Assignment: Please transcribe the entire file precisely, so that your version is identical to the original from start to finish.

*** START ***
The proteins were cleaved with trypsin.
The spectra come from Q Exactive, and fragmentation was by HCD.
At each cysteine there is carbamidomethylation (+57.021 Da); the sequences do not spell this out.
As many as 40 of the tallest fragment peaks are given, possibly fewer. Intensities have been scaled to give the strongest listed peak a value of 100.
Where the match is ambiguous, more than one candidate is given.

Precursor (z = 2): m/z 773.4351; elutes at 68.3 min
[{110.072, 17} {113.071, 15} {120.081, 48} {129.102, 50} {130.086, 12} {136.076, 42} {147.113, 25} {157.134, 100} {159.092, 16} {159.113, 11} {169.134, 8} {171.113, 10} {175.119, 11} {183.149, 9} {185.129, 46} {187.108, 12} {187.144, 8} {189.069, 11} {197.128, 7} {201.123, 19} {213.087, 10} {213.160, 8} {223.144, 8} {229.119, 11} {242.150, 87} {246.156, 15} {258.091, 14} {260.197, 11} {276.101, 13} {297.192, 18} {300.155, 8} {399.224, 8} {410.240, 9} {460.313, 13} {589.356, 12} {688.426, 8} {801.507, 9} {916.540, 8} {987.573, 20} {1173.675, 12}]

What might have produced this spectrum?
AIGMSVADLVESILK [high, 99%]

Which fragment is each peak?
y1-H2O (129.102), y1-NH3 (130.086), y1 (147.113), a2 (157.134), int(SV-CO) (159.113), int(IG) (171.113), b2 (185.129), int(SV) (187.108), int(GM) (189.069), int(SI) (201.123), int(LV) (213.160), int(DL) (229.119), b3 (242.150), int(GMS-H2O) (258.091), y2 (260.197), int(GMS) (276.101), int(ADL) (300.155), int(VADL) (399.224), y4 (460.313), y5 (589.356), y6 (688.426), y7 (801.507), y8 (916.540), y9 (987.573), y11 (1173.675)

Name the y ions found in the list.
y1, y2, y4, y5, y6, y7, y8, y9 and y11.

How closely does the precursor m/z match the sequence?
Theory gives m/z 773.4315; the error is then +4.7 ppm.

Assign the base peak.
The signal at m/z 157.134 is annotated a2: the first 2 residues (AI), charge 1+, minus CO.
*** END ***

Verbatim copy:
The proteins were cleaved with trypsin.
The spectra come from Q Exactive, and fragmentation was by HCD.
At each cysteine there is carbamidomethylation (+57.021 Da); the sequences do not spell this out.
As many as 40 of the tallest fragment peaks are given, possibly fewer. Intensities have been scaled to give the strongest listed peak a value of 100.
Where the match is ambiguous, more than one candidate is given.

Precursor (z = 2): m/z 773.4351; elutes at 68.3 min
[{110.072, 17} {113.071, 15} {120.081, 48} {129.102, 50} {130.086, 12} {136.076, 42} {147.113, 25} {157.134, 100} {159.092, 16} {159.113, 11} {169.134, 8} {171.113, 10} {175.119, 11} {183.149, 9} {185.129, 46} {187.108, 12} {187.144, 8} {189.069, 11} {197.128, 7} {201.123, 19} {213.087, 10} {213.160, 8} {223.144, 8} {229.119, 11} {242.150, 87} {246.156, 15} {258.091, 14} {260.197, 11} {276.101, 13} {297.192, 18} {300.155, 8} {399.224, 8} {410.240, 9} {460.313, 13} {589.356, 12} {688.426, 8} {801.507, 9} {916.540, 8} {987.573, 20} {1173.675, 12}]

What might have produced this spectrum?
AIGMSVADLVESILK [high, 99%]

Which fragment is each peak?
y1-H2O (129.102), y1-NH3 (130.086), y1 (147.113), a2 (157.134), int(SV-CO) (159.113), int(IG) (171.113), b2 (185.129), int(SV) (187.108), int(GM) (189.069), int(SI) (201.123), int(LV) (213.160), int(DL) (229.119), b3 (242.150), int(GMS-H2O) (258.091), y2 (260.197), int(GMS) (276.101), int(ADL) (300.155), int(VADL) (399.224), y4 (460.313), y5 (589.356), y6 (688.426), y7 (801.507), y8 (916.540), y9 (987.573), y11 (1173.675)

Name the y ions found in the list.
y1, y2, y4, y5, y6, y7, y8, y9 and y11.

How closely does the precursor m/z match the sequence?
Theory gives m/z 773.4315; the error is then +4.7 ppm.

Assign the base peak.
The signal at m/z 157.134 is annotated a2: the first 2 residues (AI), charge 1+, minus CO.